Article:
events that led to the U.S. attack
MARCH 22, 1886 A three
carrier U.S. battle group begins
exercises off Libya's coast in the
Mediterranean Sea. It follows
January exercises conducted in
the wake of terrorist attacks Dec.
27 at Rome and Vienna airports.
MARCH 23 U.S. planes
extend their operations below the
"line of death" drawn by Libyan
leader Moammar Khadafy across
the Gulf of Sidra. He claims those
waters are Libyan, not international
waters as claimed by the United
MARCH 24 Libya fires
surface-to-air missiles, missing
U.S. aircraft The United States
retaliates, saying it hit two Libyan
patrol boats and a missile battery
at Si rte, Libya.
MARCH 25 The United States
renews its attack, hitting the missile
site again and two more Libyan
APRIL 2 A bomb explodes in
the passenger cabin of a TWA
jetliner over Greece, killing four
American Arah terrorists are
APRIL 5 A bomb explodes in
a West Berlin nightclub, killing an
American soldier and a Turkish
woman and injuring 230 others,
including 63 Americans.
APRIL 7 U.S. Ambassador to
West Germany Richard Burt says
there is "clear evidence that there
is Libyan involvement" in the Berlin
APRIL 9 President Reagan
calls Khadafy "the mad dog of the
Middle East" and says the United
States is ready to respond if it has
sufficient evidence that Libya is
behind terrorist attacks on
APRIL 10 Gen. Bernard Rug
ers, supreme allied commander in
Europe, says there is indisputable
evidence that that the nightclub
bombing can be linked to a world
wide network of terrorists set up
APRIL 13 The United States
presses its campaign for European
support for some action against
Khadafy. U.S Ambassador Vernon
Walters meets with European
leaders while U.S. air carriers stand
by in the Mediterranean.
to a iMl hoese
By RACHEL ORR
The mischief created by the human
brain is the source of mankind's
problems, a relaxed Kurt Vonnegut, Jr.
told a full house in Memorial Hall
Wednesday night during the Carolina
Union Forum Committee's final lecture
of the year.
"What we've got to do to save
ourselves," 64-year-old Vonnegut said,
"is to become stupid the way we should
"We have this big computer (the
brain). . . . It's telling people all over
the world, 'why don't you kill yourself,
and people da it." -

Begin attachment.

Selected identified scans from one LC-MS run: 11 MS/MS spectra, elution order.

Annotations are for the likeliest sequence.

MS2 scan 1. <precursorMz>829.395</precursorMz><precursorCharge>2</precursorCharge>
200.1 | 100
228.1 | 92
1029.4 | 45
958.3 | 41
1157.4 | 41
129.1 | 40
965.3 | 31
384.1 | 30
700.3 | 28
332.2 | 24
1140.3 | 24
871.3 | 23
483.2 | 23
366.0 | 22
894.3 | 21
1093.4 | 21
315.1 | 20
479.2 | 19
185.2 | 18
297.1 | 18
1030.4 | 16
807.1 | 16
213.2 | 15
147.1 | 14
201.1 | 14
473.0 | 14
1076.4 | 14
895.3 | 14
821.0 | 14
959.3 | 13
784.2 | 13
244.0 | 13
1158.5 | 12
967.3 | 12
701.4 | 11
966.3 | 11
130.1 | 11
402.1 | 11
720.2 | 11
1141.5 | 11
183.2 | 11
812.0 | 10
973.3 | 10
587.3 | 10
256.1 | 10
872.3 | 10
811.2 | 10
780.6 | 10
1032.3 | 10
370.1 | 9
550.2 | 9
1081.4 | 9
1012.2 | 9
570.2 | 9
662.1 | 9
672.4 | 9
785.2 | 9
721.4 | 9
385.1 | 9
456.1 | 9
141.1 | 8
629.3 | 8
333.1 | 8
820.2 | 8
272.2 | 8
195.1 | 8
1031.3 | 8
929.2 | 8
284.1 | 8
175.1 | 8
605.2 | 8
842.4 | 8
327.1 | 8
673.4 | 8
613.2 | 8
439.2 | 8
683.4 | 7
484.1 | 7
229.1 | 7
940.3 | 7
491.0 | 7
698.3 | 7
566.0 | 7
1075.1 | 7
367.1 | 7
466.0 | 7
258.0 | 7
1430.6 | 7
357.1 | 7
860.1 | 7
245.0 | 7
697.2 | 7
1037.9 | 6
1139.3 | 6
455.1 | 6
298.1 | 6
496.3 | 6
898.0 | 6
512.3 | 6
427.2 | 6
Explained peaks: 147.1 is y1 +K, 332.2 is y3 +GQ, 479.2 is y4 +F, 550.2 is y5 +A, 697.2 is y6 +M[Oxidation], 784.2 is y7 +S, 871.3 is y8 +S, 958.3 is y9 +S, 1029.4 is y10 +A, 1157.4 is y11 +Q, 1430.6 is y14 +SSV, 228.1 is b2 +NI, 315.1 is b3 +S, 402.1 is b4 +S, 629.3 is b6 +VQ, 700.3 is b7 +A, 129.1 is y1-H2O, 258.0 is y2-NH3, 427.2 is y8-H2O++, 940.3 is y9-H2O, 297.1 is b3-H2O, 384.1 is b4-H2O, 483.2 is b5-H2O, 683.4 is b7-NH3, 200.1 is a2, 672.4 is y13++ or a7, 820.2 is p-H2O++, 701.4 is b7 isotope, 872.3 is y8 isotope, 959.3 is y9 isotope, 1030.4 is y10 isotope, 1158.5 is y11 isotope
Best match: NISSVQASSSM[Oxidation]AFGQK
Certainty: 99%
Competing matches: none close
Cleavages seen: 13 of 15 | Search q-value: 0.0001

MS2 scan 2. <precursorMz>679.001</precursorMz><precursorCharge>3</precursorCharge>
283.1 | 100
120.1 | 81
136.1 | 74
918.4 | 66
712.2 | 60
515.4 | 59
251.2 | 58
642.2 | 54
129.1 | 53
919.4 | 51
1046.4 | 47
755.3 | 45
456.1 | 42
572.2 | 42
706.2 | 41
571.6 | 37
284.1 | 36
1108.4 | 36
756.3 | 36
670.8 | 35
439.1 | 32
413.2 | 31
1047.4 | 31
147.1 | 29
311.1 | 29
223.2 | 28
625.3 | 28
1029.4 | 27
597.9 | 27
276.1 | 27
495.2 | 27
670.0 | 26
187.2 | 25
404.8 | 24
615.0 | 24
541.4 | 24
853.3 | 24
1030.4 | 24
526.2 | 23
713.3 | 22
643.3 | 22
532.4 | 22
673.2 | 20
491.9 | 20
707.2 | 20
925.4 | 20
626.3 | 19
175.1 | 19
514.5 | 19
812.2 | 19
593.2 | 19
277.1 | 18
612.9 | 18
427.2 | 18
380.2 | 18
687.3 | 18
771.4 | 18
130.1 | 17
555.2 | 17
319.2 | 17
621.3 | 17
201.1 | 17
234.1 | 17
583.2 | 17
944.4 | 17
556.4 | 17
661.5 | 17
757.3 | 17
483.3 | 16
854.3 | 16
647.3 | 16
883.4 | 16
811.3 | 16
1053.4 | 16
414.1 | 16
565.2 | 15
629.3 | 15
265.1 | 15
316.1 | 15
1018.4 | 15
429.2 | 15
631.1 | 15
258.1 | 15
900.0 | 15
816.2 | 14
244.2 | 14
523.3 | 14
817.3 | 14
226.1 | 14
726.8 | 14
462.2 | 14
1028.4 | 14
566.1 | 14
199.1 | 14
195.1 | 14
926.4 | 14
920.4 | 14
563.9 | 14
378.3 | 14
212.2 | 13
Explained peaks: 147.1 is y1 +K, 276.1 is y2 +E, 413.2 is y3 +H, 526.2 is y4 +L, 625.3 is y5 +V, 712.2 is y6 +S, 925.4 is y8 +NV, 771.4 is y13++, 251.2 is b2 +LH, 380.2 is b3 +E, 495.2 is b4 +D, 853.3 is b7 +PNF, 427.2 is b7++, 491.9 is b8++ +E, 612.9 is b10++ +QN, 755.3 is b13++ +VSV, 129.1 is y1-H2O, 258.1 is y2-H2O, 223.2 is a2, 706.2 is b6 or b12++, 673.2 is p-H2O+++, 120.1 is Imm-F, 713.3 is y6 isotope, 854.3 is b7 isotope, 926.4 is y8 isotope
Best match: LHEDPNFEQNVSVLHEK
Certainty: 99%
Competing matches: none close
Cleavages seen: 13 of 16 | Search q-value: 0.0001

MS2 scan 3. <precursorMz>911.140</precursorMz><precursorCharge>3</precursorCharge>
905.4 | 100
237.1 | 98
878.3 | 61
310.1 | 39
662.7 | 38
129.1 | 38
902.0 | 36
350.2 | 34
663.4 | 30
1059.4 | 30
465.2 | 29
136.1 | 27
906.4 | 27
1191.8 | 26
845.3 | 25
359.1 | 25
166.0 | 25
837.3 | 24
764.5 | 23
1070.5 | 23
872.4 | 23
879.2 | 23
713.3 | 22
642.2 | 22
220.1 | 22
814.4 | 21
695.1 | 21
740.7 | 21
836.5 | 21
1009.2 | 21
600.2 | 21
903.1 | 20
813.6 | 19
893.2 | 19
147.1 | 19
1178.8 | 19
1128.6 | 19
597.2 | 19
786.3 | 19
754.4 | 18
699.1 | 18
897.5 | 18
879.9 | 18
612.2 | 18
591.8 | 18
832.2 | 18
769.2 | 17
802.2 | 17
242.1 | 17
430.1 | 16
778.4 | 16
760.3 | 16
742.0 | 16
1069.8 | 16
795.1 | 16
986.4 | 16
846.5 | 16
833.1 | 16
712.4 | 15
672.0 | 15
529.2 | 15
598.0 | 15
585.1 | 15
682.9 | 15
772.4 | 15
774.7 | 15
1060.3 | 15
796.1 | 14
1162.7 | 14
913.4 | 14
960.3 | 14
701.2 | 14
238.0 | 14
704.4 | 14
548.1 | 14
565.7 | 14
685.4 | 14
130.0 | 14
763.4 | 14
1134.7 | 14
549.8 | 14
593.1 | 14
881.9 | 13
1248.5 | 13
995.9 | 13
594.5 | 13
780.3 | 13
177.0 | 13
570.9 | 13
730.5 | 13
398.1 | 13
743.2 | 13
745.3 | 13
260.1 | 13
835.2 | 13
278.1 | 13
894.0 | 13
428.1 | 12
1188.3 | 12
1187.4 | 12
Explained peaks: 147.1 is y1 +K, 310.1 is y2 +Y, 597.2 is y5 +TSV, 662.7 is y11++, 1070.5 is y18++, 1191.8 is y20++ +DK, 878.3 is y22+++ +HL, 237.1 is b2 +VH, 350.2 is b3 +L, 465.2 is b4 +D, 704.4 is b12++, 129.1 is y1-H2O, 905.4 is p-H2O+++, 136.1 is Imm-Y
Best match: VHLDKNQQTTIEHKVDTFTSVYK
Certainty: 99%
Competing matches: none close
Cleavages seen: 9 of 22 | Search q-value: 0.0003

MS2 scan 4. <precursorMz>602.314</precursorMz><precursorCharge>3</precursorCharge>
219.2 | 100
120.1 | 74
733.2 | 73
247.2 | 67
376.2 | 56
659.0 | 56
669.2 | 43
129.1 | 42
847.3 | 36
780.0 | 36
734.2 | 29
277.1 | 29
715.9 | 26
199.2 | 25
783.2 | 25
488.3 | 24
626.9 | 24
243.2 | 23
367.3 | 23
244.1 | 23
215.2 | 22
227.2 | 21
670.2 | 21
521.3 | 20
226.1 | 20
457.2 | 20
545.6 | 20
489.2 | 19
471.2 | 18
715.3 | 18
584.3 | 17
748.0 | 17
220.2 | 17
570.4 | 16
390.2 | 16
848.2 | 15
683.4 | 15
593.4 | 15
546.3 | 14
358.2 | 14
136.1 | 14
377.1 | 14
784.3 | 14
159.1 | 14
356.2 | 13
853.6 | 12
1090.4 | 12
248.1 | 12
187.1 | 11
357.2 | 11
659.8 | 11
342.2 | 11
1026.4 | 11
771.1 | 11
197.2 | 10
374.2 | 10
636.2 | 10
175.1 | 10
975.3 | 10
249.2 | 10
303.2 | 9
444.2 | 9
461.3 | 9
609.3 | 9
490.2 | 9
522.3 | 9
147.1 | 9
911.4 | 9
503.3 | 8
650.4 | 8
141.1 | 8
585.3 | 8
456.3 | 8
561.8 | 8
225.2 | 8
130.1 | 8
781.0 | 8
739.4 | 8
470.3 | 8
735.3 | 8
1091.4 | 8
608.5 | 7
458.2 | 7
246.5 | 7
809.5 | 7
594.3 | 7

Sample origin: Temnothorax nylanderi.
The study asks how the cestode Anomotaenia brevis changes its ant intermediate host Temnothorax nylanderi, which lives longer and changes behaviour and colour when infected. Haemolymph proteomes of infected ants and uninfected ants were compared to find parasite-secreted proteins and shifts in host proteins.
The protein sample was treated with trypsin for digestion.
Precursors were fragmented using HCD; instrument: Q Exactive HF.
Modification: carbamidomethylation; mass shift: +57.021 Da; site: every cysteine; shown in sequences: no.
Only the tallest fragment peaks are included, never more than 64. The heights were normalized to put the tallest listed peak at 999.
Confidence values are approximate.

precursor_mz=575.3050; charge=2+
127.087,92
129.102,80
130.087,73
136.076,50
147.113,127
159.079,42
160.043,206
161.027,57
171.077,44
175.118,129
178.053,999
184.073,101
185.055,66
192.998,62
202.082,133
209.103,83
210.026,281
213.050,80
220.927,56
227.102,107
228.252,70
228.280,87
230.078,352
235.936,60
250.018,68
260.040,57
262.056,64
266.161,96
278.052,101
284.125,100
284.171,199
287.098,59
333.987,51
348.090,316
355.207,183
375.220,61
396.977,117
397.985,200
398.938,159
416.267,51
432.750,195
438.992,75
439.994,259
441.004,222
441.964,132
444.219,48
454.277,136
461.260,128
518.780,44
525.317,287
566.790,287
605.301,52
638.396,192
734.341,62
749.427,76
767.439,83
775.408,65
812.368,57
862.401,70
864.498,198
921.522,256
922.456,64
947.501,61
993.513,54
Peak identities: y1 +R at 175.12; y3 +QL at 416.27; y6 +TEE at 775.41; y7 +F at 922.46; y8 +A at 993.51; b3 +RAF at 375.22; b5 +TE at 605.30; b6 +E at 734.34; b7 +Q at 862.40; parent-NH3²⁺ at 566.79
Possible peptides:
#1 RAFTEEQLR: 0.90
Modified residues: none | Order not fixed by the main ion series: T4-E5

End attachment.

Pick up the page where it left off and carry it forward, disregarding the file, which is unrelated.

Vonnegut, who published his first
novel in 1951, also linked many of
today's problems to people's concepts
of an ideal life.
"1 think I know what causes our high
divorce rate," he said. "It's stories."
He said that people are accustomed
to stories where the hero gets into
trouble and then gets out again, and
added that President Ronald Reagan
was trying to enact this storyline for
the American public.
"(Reagan) . . . thinks he's supposed
to entertain us," Vonnegut said. "He
thinks he's supposed to get us into
trouble and get us out again."
"We have a president sent over by
Central Casting because he looks like
a president," he said.
The leaders of the Western world are
"tragically hooked to the preparations
for war," Vonnegut said. Their first
priority will always be war preparations
because of their compulsive addiction.
"We have trusted power to people
who are sick," he said. "If Western
civilization were a person," he said, "we
should be directing him to the nearest
War-Preparers Anonymous meeting."
The extent of our civilization's
greatness is linked to meditation, and
Western society meditates through
books, he said. "If we casually give up
this form of meditation, we lose the core
of Western civilization."
Literary masterpieces do not follow
an up-and-down pattern like stories
such as "Cinderella," even though the
"Cinderella curve" is our society's
favorite storyline, he said.
I lilliMi- II - T '
Kurt Vonnegut Jr.
"So many of us like that story because
it is our religion," Vonnegut said. The
Bible also follows the Cinderella curve,
However this story line does not
make a masterpiece, he said.
"We recognize 'Hamlet' as a master
piece because Shakespeare tells us the
truth about life," he said. In "Hamlet"
we can't tell the good news from the
bad news, which is the reality of life,
"You will be truly grown-up if you
realize your life is supposed to be level,"
he said. "Only stories are supposed to
be stories. Your lives are supposed to
be dead level."
Vonnegut said most creative writers
were not in the English departments of
universities. "Creative writers very
seldom come out of English depart
ments because English majors have